India mulls ban on cryptocurrencies

29 Apr 19

India’s government is reportedly considering plans to ban the use of cryptocurrencies, such as Bitcoin, in a bid to tackle fraud and money laundering.

A draft bill is now being circulated in government departments, according to the influential Economic Times, with anonymous government sources indicating support for the move.

A widespread crackdown on private cryptocurrencies, such as Bitcoin, has already stunted the growth of this sector, with trading volumes falling significantly last year in India.

The newspaper reports that a draft ‘Banning of Cryptocurrencies and Regulation of Official Digital Currencies Bill 2019’ is currently being circulated among government officials.

It cites anonymous government sources indicating that the Department of Economic Affairs, the taxation board, and the Investor Education and Protection Fund Authority all think that the sale, purchase and issuance of cryptocurrency should be banned.

A government panel chaired by finance secretary Arun Jaitley that was tasked in late 2017 with drawing up regulations to cover cryptocurrency has reportedly emerged as a key champion of an outright ban.

Last year the central bank, the Reserve Bank of India, prohibited banks and financial institutions from allowing customers to purchase Bitcoin or other cryptocurrencies and providing services to businesses dealing in them.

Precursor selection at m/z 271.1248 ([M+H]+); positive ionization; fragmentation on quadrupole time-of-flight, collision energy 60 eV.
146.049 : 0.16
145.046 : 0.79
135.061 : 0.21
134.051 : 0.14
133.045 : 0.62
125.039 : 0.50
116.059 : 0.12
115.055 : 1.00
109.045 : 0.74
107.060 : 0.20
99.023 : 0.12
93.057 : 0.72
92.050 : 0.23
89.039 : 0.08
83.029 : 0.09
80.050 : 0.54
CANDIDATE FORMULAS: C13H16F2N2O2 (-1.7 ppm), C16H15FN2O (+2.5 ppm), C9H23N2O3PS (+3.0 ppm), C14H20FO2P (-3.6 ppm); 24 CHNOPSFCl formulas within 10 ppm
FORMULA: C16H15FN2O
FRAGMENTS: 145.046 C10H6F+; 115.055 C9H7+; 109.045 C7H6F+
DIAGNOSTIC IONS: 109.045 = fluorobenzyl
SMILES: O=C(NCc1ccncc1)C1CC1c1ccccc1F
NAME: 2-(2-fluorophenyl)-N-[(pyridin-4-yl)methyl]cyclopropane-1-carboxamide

Critics of the move claim it is based on an erroneous belief that cryptocurrencies – used by an estimated 5-6 million people in India – are implicated in money laundering or schemes to defraud gullible investors.

India’s financial authorities are inclined towards draconian currency measures, and in late 2016 abruptly withdrew from circulation 500-rupee and 1,000-rupee bills, making 86% of India’s currency invalid overnight.

The policy was in part an effort to boost the use of transactions through the government’s own digital payments initiative, which has established a Unified Payment Interface (UPI) to enable e-payments directly through banks and is seen as key to improving financial inclusion but also boosting tax collection.

  • Gavin O'Toole, expert on Latin America
    Gavin O'Toole

    A freelance journalist. He has written six books about Latin America and taught the politics of the region at Queen Mary, University of London.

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